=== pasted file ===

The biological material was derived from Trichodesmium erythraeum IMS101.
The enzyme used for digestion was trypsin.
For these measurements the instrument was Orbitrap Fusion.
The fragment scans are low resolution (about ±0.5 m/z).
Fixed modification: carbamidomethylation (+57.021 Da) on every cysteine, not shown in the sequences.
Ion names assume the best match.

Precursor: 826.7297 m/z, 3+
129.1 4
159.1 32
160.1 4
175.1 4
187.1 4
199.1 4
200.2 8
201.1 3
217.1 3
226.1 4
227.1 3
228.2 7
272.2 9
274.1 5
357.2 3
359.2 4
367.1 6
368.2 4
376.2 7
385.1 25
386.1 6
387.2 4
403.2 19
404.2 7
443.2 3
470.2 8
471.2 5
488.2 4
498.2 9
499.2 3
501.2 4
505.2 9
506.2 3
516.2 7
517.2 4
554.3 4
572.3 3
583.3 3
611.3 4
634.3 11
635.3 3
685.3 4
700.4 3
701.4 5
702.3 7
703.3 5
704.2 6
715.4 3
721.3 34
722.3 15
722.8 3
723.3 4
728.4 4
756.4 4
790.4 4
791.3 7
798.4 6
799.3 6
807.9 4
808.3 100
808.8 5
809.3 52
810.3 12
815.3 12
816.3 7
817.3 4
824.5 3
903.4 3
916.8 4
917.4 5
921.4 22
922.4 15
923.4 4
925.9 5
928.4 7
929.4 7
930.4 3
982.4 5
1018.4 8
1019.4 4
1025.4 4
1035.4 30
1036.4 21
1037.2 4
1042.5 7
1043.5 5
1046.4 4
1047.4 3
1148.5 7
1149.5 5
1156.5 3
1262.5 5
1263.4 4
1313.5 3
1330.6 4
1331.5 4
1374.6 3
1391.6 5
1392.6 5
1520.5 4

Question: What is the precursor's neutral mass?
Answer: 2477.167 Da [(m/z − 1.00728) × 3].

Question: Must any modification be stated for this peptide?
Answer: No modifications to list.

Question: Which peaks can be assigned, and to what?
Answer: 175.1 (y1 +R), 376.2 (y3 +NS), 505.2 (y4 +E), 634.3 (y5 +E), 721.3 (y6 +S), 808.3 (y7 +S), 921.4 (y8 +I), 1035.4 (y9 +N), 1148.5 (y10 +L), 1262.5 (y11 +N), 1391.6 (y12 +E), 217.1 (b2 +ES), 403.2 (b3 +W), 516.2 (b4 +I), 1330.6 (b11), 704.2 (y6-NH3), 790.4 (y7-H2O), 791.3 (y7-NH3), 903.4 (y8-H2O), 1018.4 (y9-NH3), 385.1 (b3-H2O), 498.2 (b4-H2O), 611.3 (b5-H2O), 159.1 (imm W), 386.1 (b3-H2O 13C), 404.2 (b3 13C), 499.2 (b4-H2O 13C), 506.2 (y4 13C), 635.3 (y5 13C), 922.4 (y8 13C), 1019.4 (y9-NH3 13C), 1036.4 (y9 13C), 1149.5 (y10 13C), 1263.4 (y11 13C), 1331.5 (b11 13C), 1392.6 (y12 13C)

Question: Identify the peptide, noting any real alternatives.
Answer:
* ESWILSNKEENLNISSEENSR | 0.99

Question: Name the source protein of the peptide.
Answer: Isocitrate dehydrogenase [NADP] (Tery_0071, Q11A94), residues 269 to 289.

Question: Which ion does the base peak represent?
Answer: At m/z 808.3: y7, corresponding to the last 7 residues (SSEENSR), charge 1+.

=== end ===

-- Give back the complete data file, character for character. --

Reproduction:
The biological material was derived from Trichodesmium erythraeum IMS101.
The enzyme used for digestion was trypsin.
For these measurements the instrument was Orbitrap Fusion.
The fragment scans are low resolution (about ±0.5 m/z).
Fixed modification: carbamidomethylation (+57.021 Da) on every cysteine, not shown in the sequences.
Ion names assume the best match.

Precursor: 826.7297 m/z, 3+
129.1 4
159.1 32
160.1 4
175.1 4
187.1 4
199.1 4
200.2 8
201.1 3
217.1 3
226.1 4
227.1 3
228.2 7
272.2 9
274.1 5
357.2 3
359.2 4
367.1 6
368.2 4
376.2 7
385.1 25
386.1 6
387.2 4
403.2 19
404.2 7
443.2 3
470.2 8
471.2 5
488.2 4
498.2 9
499.2 3
501.2 4
505.2 9
506.2 3
516.2 7
517.2 4
554.3 4
572.3 3
583.3 3
611.3 4
634.3 11
635.3 3
685.3 4
700.4 3
701.4 5
702.3 7
703.3 5
704.2 6
715.4 3
721.3 34
722.3 15
722.8 3
723.3 4
728.4 4
756.4 4
790.4 4
791.3 7
798.4 6
799.3 6
807.9 4
808.3 100
808.8 5
809.3 52
810.3 12
815.3 12
816.3 7
817.3 4
824.5 3
903.4 3
916.8 4
917.4 5
921.4 22
922.4 15
923.4 4
925.9 5
928.4 7
929.4 7
930.4 3
982.4 5
1018.4 8
1019.4 4
1025.4 4
1035.4 30
1036.4 21
1037.2 4
1042.5 7
1043.5 5
1046.4 4
1047.4 3
1148.5 7
1149.5 5
1156.5 3
1262.5 5
1263.4 4
1313.5 3
1330.6 4
1331.5 4
1374.6 3
1391.6 5
1392.6 5
1520.5 4

Question: What is the precursor's neutral mass?
Answer: 2477.167 Da [(m/z − 1.00728) × 3].

Question: Must any modification be stated for this peptide?
Answer: No modifications to list.

Question: Which peaks can be assigned, and to what?
Answer: 175.1 (y1 +R), 376.2 (y3 +NS), 505.2 (y4 +E), 634.3 (y5 +E), 721.3 (y6 +S), 808.3 (y7 +S), 921.4 (y8 +I), 1035.4 (y9 +N), 1148.5 (y10 +L), 1262.5 (y11 +N), 1391.6 (y12 +E), 217.1 (b2 +ES), 403.2 (b3 +W), 516.2 (b4 +I), 1330.6 (b11), 704.2 (y6-NH3), 790.4 (y7-H2O), 791.3 (y7-NH3), 903.4 (y8-H2O), 1018.4 (y9-NH3), 385.1 (b3-H2O), 498.2 (b4-H2O), 611.3 (b5-H2O), 159.1 (imm W), 386.1 (b3-H2O 13C), 404.2 (b3 13C), 499.2 (b4-H2O 13C), 506.2 (y4 13C), 635.3 (y5 13C), 922.4 (y8 13C), 1019.4 (y9-NH3 13C), 1036.4 (y9 13C), 1149.5 (y10 13C), 1263.4 (y11 13C), 1331.5 (b11 13C), 1392.6 (y12 13C)

Question: Identify the peptide, noting any real alternatives.
Answer:
* ESWILSNKEENLNISSEENSR | 0.99

Question: Name the source protein of the peptide.
Answer: Isocitrate dehydrogenase [NADP] (Tery_0071, Q11A94), residues 269 to 289.

Question: Which ion does the base peak represent?
Answer: At m/z 808.3: y7, corresponding to the last 7 residues (SSEENSR), charge 1+.